Of course he didn't. He's Ryan Adams.
Play a single song from "Rock and Roll"? Of course not despite its near pop perfection. Okay, surely play something from his complete cover of T Swift's "1989," his most recent album? Hell, no.
The stage at the Charlottesville pavilion was set with two massive pretend Fender amps, a Dr. Pepper machine, a couple of early game machines and a flag with a peace sign for stars. The juju appeared to be good.
Around us were, presumably, Ryan Adams fans from a five year old with a Queen patch on his little denim jacket to a guy with a souvenir t-shirt from the recent Guns 'n Roses show in D.C. The crowd looked pretty diverse age-wise, with the largest concentration - no surprise - in the decades before and after Ryan's 41 years.
Except none of them looked like someone Mandy Moore would have married, if you know what I'm saying.
It was a warm night for an outdoor show, though it didn't compare to the epic swelter of the Arcade Fire show in June 2011 when people were passing out and everyone's clothing was soaked, and Blenheim Rose gets credit for helping with that.
Given my vertical brevity, of course a 6'6" man and his wife had to sit down in front of us, but the guilt in doing so was killing them. The giant insisted on measuring my height against his to determine how far he'd have to bend over if he sat in front of me. Meanwhile, his wife asked if I could be bought, offering me a warm cinnamon doughnut from the brown bag in her lap.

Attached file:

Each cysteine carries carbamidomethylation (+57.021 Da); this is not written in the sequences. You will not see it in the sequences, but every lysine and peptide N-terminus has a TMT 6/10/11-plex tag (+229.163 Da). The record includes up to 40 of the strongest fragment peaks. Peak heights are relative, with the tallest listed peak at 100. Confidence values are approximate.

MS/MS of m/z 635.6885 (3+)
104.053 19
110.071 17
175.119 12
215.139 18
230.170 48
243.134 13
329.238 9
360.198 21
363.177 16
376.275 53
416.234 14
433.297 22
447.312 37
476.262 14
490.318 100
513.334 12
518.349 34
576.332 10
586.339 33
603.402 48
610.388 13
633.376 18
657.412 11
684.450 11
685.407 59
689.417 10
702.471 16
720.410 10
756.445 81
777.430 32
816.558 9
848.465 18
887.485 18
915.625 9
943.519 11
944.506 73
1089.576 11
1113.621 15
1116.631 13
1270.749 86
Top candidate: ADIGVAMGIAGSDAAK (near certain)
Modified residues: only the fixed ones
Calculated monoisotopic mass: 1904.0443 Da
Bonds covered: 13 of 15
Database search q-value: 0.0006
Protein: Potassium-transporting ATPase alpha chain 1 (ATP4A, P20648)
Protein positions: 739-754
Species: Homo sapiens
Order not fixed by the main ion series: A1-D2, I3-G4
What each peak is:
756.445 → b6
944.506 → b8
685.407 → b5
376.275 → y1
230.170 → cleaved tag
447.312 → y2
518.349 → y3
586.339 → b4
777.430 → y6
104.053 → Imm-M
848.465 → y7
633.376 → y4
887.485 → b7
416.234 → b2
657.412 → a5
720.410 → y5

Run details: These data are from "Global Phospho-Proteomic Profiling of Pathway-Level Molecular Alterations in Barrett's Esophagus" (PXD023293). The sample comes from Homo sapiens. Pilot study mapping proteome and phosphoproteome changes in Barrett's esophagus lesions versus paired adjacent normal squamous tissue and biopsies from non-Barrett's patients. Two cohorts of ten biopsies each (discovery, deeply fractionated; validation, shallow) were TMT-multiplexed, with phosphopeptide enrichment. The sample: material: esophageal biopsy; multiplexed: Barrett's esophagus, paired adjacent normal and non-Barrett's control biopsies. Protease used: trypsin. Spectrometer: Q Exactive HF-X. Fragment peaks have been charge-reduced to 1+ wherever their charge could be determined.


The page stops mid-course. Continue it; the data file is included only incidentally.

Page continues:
I can be bought. Tall people get in front of me at shows all the time, but rarely am I compensated for the inconvenience.
Ryan Adams looked about as curmudgeonly contrarian as he'd appeared when I first saw him in 2007 at the Norva, balancing that out with his off-beat humor, telling the crowd good-night after almost every song.
After playing the closest thing to a crowd-pleaser, "I Still Love You, New York," he cracked, "I just made that up. Thank you and good night." He sang happy birthday to the lighting guy.
Or, "Okay, I'm going to do the mellowest version of a song ever and later do something with sock puppets," before playing "Let It Ride."
Despite having driven through driving rain and hail to get to Charlottesville, I'm here to tell you there were no sock puppets.
Which was okay only because there was a fabulous dinner at Alley Light first, a make-up date since I'd been under the weather when we'd gone last Fall.
Fortunately, there are do-overs for some things.
Tonight's goal: a fuller experience, meaning we stuffed ourselves silly with a special of earthy French lentils with bacon and sausage, light and bright potted shrimp with garlic mayo and pickled carrots, ricotta with beet cubes and pistachio pesto that we slathered thickly over crusty bread, the thinnest of tuna tartare with shaved Parmesan and a massive vegetable board (that looked like one of those late Renaissance elaborate fruit and vegetable still life portraits) over a Provencal aioli, accompanied by a Maison Shaps Cremant de Bourgogne.
We ate all the things, drank all the bubbles and listened to Ryan Adams outside on a warm, summer night. It was glorious and I have the tie-dyed t-shirt to prove it.
But what I wouldn't have given to hear "Anybody Wanna Take Me Home?" live. Anybody? Thank you and good night.